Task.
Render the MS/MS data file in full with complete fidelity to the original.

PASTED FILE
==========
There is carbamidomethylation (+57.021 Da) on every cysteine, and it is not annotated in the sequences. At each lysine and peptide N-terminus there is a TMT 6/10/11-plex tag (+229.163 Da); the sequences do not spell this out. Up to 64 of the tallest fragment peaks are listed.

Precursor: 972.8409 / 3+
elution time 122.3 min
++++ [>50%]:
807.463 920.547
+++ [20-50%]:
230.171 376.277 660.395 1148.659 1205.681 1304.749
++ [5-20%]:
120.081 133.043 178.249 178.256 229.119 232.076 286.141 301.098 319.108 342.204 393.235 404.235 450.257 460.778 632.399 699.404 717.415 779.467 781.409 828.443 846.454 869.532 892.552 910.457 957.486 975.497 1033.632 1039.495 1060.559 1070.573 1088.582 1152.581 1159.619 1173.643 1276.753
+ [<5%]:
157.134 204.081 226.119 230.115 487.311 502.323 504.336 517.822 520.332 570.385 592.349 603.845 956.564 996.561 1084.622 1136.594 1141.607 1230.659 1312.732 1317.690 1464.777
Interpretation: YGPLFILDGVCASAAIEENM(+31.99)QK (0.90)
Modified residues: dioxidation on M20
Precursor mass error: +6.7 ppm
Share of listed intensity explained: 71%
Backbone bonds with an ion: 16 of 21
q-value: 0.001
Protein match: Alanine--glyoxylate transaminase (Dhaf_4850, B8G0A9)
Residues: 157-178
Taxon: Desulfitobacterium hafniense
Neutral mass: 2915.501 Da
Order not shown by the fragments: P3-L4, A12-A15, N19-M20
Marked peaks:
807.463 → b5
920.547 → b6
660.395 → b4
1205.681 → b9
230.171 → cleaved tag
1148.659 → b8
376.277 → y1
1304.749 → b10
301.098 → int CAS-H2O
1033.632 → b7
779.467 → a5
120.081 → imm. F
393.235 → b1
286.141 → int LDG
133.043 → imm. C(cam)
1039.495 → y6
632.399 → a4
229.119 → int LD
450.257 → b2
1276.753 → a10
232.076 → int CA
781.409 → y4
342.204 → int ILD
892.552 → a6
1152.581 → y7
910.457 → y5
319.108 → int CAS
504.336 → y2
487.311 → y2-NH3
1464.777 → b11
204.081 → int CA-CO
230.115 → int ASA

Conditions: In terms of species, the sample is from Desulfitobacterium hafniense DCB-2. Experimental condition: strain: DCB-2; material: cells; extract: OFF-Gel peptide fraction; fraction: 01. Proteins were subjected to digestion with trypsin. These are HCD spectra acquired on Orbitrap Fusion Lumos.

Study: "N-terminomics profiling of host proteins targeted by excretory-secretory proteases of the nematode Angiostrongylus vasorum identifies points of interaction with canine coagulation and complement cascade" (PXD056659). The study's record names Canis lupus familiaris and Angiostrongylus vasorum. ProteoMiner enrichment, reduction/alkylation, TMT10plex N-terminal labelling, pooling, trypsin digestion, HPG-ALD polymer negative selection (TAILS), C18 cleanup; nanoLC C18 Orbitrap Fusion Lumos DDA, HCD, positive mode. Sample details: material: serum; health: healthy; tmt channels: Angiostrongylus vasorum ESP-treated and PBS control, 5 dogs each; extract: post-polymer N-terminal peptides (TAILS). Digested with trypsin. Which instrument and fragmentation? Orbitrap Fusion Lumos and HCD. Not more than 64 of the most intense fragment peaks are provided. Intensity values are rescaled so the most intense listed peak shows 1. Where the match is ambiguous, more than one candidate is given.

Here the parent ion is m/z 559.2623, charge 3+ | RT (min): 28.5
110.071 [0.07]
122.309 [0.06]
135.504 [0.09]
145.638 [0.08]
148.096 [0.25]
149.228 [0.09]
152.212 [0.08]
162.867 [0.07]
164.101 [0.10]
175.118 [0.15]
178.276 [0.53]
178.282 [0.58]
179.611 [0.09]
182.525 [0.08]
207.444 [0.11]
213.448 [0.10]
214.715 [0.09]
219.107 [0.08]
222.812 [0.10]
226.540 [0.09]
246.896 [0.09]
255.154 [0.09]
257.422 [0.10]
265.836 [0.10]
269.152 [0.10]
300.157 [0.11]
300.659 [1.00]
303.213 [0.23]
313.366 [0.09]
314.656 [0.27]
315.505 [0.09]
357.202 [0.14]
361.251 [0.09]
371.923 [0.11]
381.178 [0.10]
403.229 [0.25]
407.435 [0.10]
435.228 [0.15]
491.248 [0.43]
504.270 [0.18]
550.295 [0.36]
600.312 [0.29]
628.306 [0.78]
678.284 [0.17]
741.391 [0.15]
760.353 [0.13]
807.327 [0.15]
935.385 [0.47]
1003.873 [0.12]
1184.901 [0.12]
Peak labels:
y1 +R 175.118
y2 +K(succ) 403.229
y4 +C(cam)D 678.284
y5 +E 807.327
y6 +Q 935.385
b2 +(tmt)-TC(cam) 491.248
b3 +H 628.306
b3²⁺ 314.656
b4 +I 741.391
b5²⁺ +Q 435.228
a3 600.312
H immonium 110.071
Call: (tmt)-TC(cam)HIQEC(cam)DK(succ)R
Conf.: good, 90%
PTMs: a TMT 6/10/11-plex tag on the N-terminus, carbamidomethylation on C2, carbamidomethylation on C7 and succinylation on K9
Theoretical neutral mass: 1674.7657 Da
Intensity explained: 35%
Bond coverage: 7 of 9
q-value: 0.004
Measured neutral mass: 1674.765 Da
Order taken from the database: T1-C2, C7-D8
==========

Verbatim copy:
There is carbamidomethylation (+57.021 Da) on every cysteine, and it is not annotated in the sequences. At each lysine and peptide N-terminus there is a TMT 6/10/11-plex tag (+229.163 Da); the sequences do not spell this out. Up to 64 of the tallest fragment peaks are listed.

Precursor: 972.8409 / 3+
elution time 122.3 min
++++ [>50%]:
807.463 920.547
+++ [20-50%]:
230.171 376.277 660.395 1148.659 1205.681 1304.749
++ [5-20%]:
120.081 133.043 178.249 178.256 229.119 232.076 286.141 301.098 319.108 342.204 393.235 404.235 450.257 460.778 632.399 699.404 717.415 779.467 781.409 828.443 846.454 869.532 892.552 910.457 957.486 975.497 1033.632 1039.495 1060.559 1070.573 1088.582 1152.581 1159.619 1173.643 1276.753
+ [<5%]:
157.134 204.081 226.119 230.115 487.311 502.323 504.336 517.822 520.332 570.385 592.349 603.845 956.564 996.561 1084.622 1136.594 1141.607 1230.659 1312.732 1317.690 1464.777
Interpretation: YGPLFILDGVCASAAIEENM(+31.99)QK (0.90)
Modified residues: dioxidation on M20
Precursor mass error: +6.7 ppm
Share of listed intensity explained: 71%
Backbone bonds with an ion: 16 of 21
q-value: 0.001
Protein match: Alanine--glyoxylate transaminase (Dhaf_4850, B8G0A9)
Residues: 157-178
Taxon: Desulfitobacterium hafniense
Neutral mass: 2915.501 Da
Order not shown by the fragments: P3-L4, A12-A15, N19-M20
Marked peaks:
807.463 → b5
920.547 → b6
660.395 → b4
1205.681 → b9
230.171 → cleaved tag
1148.659 → b8
376.277 → y1
1304.749 → b10
301.098 → int CAS-H2O
1033.632 → b7
779.467 → a5
120.081 → imm. F
393.235 → b1
286.141 → int LDG
133.043 → imm. C(cam)
1039.495 → y6
632.399 → a4
229.119 → int LD
450.257 → b2
1276.753 → a10
232.076 → int CA
781.409 → y4
342.204 → int ILD
892.552 → a6
1152.581 → y7
910.457 → y5
319.108 → int CAS
504.336 → y2
487.311 → y2-NH3
1464.777 → b11
204.081 → int CA-CO
230.115 → int ASA

Conditions: In terms of species, the sample is from Desulfitobacterium hafniense DCB-2. Experimental condition: strain: DCB-2; material: cells; extract: OFF-Gel peptide fraction; fraction: 01. Proteins were subjected to digestion with trypsin. These are HCD spectra acquired on Orbitrap Fusion Lumos.

Study: "N-terminomics profiling of host proteins targeted by excretory-secretory proteases of the nematode Angiostrongylus vasorum identifies points of interaction with canine coagulation and complement cascade" (PXD056659). The study's record names Canis lupus familiaris and Angiostrongylus vasorum. ProteoMiner enrichment, reduction/alkylation, TMT10plex N-terminal labelling, pooling, trypsin digestion, HPG-ALD polymer negative selection (TAILS), C18 cleanup; nanoLC C18 Orbitrap Fusion Lumos DDA, HCD, positive mode. Sample details: material: serum; health: healthy; tmt channels: Angiostrongylus vasorum ESP-treated and PBS control, 5 dogs each; extract: post-polymer N-terminal peptides (TAILS). Digested with trypsin. Which instrument and fragmentation? Orbitrap Fusion Lumos and HCD. Not more than 64 of the most intense fragment peaks are provided. Intensity values are rescaled so the most intense listed peak shows 1. Where the match is ambiguous, more than one candidate is given.

Here the parent ion is m/z 559.2623, charge 3+ | RT (min): 28.5
110.071 [0.07]
122.309 [0.06]
135.504 [0.09]
145.638 [0.08]
148.096 [0.25]
149.228 [0.09]
152.212 [0.08]
162.867 [0.07]
164.101 [0.10]
175.118 [0.15]
178.276 [0.53]
178.282 [0.58]
179.611 [0.09]
182.525 [0.08]
207.444 [0.11]
213.448 [0.10]
214.715 [0.09]
219.107 [0.08]
222.812 [0.10]
226.540 [0.09]
246.896 [0.09]
255.154 [0.09]
257.422 [0.10]
265.836 [0.10]
269.152 [0.10]
300.157 [0.11]
300.659 [1.00]
303.213 [0.23]
313.366 [0.09]
314.656 [0.27]
315.505 [0.09]
357.202 [0.14]
361.251 [0.09]
371.923 [0.11]
381.178 [0.10]
403.229 [0.25]
407.435 [0.10]
435.228 [0.15]
491.248 [0.43]
504.270 [0.18]
550.295 [0.36]
600.312 [0.29]
628.306 [0.78]
678.284 [0.17]
741.391 [0.15]
760.353 [0.13]
807.327 [0.15]
935.385 [0.47]
1003.873 [0.12]
1184.901 [0.12]
Peak labels:
y1 +R 175.118
y2 +K(succ) 403.229
y4 +C(cam)D 678.284
y5 +E 807.327
y6 +Q 935.385
b2 +(tmt)-TC(cam) 491.248
b3 +H 628.306
b3²⁺ 314.656
b4 +I 741.391
b5²⁺ +Q 435.228
a3 600.312
H immonium 110.071
Call: (tmt)-TC(cam)HIQEC(cam)DK(succ)R
Conf.: good, 90%
PTMs: a TMT 6/10/11-plex tag on the N-terminus, carbamidomethylation on C2, carbamidomethylation on C7 and succinylation on K9
Theoretical neutral mass: 1674.7657 Da
Intensity explained: 35%
Bond coverage: 7 of 9
q-value: 0.004
Measured neutral mass: 1674.765 Da
Order taken from the database: T1-C2, C7-D8